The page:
The key to this factor is the word, “initiative.” Special technical skills do not automatically lead to independent contractor status (although the lack of any special skills will mean that the individual does not meet this factor). Employees also have specialized technical skills also, in fact that is often the lead item in a job description. This factor is based upon the individual applying their technical skills in some business initiative beyond the technical work specified by the company.
Project work can again create problems for this factor. Generally, individuals are hired on projects for one of two reasons. In one instance, more “arms and legs” are needed to do some project work – in which case there are often no special skills so they are employees. The other instance is when the project plan specifically calls out what the individual is supposed to do. This may require special skills, but there is no initiative required so again they are employees. To meet this factor, the independent contractor must independently manage a portion of the project and that portion must require some special skills.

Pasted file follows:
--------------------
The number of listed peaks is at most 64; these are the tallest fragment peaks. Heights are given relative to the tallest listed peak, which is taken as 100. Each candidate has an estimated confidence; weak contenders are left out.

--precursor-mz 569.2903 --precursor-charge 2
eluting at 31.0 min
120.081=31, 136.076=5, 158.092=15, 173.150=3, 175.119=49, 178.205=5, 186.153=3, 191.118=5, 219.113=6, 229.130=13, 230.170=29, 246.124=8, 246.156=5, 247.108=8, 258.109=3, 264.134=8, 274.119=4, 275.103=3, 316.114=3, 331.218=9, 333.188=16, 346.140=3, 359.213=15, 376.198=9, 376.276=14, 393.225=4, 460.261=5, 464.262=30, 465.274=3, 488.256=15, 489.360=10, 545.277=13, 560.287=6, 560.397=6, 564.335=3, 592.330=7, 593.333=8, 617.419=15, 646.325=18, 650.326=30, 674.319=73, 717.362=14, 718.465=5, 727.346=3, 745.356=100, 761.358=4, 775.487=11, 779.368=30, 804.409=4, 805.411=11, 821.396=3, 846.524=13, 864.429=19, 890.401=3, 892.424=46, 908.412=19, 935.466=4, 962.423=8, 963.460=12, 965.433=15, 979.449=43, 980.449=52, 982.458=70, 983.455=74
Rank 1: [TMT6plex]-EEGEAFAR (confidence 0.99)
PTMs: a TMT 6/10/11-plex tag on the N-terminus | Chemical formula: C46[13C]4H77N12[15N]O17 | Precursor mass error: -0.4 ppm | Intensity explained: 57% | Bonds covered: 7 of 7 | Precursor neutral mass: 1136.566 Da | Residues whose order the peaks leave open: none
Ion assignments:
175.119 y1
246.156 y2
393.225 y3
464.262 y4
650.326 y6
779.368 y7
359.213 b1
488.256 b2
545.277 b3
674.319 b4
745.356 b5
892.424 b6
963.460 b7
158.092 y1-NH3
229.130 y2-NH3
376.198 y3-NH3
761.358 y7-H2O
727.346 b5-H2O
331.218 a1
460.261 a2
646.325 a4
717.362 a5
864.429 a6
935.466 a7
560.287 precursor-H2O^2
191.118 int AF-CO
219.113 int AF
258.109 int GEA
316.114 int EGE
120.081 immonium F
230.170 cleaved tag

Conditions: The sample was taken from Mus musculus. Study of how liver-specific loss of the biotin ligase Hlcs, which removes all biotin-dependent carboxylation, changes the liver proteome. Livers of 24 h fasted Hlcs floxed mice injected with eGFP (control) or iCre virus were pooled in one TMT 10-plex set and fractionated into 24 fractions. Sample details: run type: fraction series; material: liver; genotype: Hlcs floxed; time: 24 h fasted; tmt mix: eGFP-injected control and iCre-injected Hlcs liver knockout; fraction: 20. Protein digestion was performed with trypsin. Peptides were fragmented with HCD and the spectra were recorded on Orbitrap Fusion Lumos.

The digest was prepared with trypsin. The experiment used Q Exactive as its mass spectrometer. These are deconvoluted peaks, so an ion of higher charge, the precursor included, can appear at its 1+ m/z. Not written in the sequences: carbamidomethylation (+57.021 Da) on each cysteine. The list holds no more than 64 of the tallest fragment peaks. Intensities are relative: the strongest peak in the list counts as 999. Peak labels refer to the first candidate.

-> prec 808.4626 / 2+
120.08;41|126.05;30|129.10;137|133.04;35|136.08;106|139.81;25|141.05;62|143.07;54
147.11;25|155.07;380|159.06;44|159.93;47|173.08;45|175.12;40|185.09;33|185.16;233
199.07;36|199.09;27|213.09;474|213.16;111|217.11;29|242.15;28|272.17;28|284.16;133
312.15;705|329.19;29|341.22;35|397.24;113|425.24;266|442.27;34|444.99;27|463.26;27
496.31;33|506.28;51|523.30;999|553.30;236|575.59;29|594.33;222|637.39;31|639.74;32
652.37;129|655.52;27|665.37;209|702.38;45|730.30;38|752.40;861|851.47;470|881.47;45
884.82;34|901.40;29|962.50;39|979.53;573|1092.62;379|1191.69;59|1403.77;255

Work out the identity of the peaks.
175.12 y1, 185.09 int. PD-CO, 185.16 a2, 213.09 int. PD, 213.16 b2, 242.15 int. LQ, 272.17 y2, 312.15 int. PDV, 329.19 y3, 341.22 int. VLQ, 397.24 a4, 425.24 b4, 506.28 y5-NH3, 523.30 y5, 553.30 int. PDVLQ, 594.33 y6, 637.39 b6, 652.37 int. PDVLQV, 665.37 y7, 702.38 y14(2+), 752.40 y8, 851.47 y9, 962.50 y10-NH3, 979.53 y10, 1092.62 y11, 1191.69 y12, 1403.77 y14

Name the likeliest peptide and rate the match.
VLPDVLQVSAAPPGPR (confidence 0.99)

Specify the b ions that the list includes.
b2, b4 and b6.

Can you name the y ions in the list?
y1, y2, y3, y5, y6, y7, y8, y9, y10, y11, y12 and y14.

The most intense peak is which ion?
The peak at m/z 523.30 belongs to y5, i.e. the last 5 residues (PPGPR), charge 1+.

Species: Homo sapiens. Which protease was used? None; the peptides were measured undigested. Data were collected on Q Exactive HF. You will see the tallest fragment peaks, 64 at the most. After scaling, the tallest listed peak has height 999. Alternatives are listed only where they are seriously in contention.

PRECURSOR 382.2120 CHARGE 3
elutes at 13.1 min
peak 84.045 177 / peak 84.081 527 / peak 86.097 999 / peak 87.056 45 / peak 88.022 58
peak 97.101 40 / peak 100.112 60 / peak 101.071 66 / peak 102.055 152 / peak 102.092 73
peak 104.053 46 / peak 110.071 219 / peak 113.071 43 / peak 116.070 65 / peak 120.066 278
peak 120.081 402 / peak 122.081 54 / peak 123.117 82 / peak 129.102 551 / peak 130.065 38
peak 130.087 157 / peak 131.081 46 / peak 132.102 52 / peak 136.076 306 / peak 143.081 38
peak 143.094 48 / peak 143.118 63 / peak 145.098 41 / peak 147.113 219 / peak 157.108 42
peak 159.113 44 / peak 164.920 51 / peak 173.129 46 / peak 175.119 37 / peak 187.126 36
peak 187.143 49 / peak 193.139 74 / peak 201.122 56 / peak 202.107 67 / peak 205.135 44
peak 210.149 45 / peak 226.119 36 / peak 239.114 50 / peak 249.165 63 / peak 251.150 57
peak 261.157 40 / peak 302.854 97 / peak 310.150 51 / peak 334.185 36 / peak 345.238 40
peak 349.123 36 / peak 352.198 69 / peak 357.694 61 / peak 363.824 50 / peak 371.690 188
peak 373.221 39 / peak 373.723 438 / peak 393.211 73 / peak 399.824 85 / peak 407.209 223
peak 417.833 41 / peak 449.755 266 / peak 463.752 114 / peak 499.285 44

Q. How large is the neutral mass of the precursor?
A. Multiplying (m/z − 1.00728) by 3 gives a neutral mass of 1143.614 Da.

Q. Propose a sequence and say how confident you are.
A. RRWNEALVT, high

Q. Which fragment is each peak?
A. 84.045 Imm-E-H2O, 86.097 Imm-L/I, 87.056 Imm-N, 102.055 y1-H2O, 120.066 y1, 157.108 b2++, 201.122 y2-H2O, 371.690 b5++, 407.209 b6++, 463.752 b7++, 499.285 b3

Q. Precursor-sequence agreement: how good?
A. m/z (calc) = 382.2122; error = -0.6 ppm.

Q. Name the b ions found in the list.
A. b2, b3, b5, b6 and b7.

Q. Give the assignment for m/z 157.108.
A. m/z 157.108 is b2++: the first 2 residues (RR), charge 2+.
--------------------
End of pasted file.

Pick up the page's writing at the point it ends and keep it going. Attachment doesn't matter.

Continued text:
Permanency of the Relationship
This is probably the easiest factor to understand, but there are some nuances. If an individual consistently and primarily works for just one company, even though it may be on a variety of projects, they are an employee. The relationship is seen as a permanent one. This can be true even if the work is part-time or seasonal in nature. If an individual consistently works for only one employer, it is viewed as a permanent relationship, not an indefinite relationship. An independent contractor will have multiple customers/clients.